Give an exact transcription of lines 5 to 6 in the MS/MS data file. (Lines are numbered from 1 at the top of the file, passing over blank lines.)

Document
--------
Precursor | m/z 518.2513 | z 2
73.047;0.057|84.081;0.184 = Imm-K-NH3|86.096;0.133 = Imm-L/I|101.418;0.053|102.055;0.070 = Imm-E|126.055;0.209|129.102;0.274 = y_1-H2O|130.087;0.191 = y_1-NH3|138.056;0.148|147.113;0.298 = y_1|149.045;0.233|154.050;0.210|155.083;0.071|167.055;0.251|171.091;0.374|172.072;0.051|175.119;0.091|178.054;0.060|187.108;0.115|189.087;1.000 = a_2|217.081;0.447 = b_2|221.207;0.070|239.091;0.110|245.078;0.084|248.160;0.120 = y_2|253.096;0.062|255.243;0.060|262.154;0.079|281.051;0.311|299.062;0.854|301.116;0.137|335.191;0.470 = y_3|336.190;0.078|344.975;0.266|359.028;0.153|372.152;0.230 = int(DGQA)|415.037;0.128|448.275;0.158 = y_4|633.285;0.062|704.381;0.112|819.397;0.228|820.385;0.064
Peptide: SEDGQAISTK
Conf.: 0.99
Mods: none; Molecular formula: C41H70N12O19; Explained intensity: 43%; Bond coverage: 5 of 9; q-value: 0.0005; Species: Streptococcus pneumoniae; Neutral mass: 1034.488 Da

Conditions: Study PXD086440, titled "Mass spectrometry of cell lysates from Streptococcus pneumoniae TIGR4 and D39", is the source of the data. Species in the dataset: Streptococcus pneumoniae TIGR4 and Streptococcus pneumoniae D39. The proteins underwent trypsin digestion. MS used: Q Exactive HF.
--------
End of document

Mods: none; Molecular formula: C41H70N12O19; Explained intensity: 43%; Bond coverage: 5 of 9; q-value: 0.0005; Species: Streptococcus pneumoniae; Neutral mass: 1034.488 Da

Conditions: Study PXD086440, titled "Mass spectrometry of cell lysates from Streptococcus pneumoniae TIGR4 and D39", is the source of the data. Species in the dataset: Streptococcus pneumoniae TIGR4 and Streptococcus pneumoniae D39. The proteins underwent trypsin digestion. MS used: Q Exactive HF.